A Circuit Court judge has reversed the Anne Arundel County Board of Appeals and ordered that a grading permit be granted to a Florida developer who plans to build on 22 acres near Shady Side.
In a 29-page decision, Judge Eugene M. Lerner ruled yesterday that BMCN Joint Ventures Inc., a consortium of four corporations that owns the West River property, would not violate the county's critical-area law by building in an area of non-tidal wetlands.
BMCN received a permit in October 1991 to build roads and lay sewer lines for 96 homes in the Back Bay Beach development.
But the Board of Appeals rescinded the permit a month later after protests by residents and environmentalists that it violated the county's critical-area law.
The appeal asking that the permit be rescinded was filed by William Collison of the West River Federation, who said the development would harm the non-tidal wetlands protected by the 1988 Chesapeake Bay Critical Areas Ordinance. Non-tidal wetlands are those not effected by the ebb and flow of the tide.
Opponents of the development argued that county officials violated the law by deferring on wetlands issues to the Army Corps of Engineers, which has a less stringent standard than the state or county.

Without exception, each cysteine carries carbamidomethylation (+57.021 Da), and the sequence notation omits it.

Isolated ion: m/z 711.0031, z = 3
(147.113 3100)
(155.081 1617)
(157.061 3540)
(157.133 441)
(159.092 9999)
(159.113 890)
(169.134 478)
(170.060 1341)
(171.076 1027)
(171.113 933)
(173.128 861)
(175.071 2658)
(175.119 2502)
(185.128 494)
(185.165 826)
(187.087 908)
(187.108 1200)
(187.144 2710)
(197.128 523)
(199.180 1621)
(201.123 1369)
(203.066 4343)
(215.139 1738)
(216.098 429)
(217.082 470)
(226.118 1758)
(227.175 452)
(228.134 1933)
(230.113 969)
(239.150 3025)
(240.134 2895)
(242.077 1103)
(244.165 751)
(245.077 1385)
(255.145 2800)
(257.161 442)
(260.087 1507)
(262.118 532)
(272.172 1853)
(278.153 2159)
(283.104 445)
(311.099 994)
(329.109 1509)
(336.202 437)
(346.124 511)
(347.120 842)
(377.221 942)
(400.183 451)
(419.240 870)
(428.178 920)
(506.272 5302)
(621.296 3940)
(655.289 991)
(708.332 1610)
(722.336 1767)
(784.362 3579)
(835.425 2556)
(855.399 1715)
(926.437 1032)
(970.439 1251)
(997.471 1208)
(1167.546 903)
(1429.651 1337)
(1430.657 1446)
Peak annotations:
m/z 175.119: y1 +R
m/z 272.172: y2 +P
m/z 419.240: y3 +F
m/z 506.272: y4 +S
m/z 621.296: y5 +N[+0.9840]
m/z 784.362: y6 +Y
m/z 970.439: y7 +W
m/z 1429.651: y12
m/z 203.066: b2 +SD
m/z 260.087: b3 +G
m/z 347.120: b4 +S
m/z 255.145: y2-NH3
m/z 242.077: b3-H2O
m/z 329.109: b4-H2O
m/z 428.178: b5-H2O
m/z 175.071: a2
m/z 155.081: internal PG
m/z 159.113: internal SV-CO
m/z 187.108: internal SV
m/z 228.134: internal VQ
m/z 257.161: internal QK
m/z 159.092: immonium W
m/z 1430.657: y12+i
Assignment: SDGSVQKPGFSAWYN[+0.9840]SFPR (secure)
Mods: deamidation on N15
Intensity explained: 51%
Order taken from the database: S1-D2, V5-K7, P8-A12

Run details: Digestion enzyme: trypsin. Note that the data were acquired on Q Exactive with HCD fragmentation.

They also charged that the county did nothing when the corps declined to become involved in the matter after the existence of the wetlands was discovered.
The developer countered that its lots should be exempt from the critical-area law because of a "grandfather" clause permitting such development if the lots were owned prior to passage of the act and if owners comply with the act "insofar as possible."
The six-member Board of Appeals heard almost 12 hours of testimony Nov. 15 before splitting, with three members in favor of granting the permit and three in favor of denying it. This effectively denied the permit, since a majority did not uphold it.
In his opinion, Lerner said that while Collison did have standing as an aggrieved party to file his appeal, the three board members who supported it did not base their decision on substantial evidence.
But the members who voted against the appeal, he said, "demonstrated that their opinion was not arbitrary, illegal or capricious and that there was substantial evidence to support their positions," he wrote.
Specifically, he noted that the county did require BMCN to comply with the critical-area law "insofar as possible" by requiring the developer to pay a reforestation fee, to buy a drainage easement and to make water quality and curbing changes to the building plans.
Lerner also ordered that Collison pay court costs.
Environmental and community activists were stunned by the decision.
"That 'insofar as possible' clause is a license to loot and steal if the court upholds it," said Peg Burroughs, a West River resident and activist.
"If they allow [developers] to come in as they planned, they'll come in like Genghis Khan and wipe out every tree. Does that sound like 'insofar as possible?' "
State Sen. Gerald Winegrad, an Annapolis Democrat, said, "I'm very disappointed. The law was very clear. When there are non-tidal wetlands, you don't issue grading permits."